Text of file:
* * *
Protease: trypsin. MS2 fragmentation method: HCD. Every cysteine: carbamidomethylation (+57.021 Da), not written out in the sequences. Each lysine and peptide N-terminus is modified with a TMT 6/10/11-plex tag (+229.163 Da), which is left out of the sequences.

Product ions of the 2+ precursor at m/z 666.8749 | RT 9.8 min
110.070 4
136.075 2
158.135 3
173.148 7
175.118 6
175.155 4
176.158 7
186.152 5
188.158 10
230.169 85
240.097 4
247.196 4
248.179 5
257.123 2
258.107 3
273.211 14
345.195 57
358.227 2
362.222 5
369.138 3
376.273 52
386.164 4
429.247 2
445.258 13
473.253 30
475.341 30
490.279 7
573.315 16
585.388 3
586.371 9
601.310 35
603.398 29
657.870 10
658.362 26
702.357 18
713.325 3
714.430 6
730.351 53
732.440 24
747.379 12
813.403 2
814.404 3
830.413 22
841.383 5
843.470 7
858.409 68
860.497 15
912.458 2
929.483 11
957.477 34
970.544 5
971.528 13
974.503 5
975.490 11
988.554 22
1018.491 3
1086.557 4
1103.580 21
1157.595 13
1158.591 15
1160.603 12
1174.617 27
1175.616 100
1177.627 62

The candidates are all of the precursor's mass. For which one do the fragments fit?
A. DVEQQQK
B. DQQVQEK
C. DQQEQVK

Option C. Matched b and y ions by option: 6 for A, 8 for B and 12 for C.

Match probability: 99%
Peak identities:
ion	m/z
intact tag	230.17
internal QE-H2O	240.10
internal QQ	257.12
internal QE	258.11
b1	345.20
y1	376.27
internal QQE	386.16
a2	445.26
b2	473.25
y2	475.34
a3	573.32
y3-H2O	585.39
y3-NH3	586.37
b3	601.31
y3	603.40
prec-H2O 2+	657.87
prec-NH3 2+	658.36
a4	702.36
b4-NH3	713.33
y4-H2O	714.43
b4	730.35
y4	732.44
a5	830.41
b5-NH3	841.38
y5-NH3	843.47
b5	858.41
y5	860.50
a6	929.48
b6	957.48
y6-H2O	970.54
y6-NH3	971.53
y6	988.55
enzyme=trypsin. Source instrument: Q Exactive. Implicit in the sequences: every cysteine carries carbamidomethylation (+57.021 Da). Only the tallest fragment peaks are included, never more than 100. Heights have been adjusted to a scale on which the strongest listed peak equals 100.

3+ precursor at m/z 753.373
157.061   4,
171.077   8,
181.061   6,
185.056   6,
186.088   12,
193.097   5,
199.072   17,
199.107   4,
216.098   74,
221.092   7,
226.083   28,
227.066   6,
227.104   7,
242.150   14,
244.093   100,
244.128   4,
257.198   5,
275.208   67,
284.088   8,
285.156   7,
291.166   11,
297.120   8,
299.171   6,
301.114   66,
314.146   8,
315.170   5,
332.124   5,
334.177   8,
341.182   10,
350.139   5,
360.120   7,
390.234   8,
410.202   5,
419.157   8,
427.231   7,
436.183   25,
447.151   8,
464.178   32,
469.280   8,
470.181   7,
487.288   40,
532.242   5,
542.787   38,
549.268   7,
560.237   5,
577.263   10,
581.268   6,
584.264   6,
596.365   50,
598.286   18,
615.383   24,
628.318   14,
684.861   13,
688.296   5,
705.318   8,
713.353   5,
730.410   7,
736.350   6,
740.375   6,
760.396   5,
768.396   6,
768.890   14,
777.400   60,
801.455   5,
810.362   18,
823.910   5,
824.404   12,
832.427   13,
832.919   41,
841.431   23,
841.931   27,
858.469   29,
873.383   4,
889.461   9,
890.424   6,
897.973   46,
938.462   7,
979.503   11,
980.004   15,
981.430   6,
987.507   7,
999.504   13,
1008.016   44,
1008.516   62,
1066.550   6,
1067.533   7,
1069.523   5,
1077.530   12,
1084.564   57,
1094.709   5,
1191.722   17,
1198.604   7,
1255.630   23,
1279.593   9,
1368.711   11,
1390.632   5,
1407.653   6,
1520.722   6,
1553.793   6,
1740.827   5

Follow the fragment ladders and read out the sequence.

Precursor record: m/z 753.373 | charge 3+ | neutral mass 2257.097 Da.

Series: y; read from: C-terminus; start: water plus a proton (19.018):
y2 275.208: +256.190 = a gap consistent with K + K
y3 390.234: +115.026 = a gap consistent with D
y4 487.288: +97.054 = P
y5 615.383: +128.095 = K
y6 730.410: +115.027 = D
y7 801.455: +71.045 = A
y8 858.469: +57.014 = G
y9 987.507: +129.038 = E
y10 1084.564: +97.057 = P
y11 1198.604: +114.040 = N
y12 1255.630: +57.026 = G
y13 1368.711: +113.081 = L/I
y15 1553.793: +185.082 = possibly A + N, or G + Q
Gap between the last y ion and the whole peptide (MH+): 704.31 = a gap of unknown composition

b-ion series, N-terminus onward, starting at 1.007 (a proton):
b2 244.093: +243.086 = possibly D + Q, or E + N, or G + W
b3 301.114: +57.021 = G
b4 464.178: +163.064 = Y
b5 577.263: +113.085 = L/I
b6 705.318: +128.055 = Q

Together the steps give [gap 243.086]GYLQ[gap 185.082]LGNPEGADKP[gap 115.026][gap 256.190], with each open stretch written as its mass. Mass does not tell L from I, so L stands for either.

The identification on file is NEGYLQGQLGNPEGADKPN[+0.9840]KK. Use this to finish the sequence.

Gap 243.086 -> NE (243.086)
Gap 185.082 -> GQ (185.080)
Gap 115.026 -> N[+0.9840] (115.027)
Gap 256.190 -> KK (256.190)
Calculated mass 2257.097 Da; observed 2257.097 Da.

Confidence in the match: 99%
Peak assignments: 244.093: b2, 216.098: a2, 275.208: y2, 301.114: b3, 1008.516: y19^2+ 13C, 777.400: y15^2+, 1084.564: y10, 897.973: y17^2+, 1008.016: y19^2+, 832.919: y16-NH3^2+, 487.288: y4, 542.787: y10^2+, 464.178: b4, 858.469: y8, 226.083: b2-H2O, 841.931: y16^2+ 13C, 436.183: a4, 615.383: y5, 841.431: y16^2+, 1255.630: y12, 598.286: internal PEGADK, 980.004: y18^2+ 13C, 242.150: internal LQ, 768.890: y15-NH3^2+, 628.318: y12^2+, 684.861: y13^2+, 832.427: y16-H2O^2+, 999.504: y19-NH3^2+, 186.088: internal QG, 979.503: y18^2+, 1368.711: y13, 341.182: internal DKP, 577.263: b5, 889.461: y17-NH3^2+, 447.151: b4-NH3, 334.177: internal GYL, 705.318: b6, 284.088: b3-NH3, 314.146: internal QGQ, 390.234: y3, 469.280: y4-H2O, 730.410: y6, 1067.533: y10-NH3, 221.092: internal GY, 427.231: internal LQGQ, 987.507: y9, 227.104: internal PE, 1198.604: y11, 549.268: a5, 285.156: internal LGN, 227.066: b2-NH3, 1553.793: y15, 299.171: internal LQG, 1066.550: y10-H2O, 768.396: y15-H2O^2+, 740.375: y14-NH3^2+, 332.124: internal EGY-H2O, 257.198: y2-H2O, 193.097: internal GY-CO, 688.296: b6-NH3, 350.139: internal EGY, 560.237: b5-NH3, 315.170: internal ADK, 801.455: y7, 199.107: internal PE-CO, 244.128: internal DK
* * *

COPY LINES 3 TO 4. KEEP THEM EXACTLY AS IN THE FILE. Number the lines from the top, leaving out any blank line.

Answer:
110.070 4
136.075 2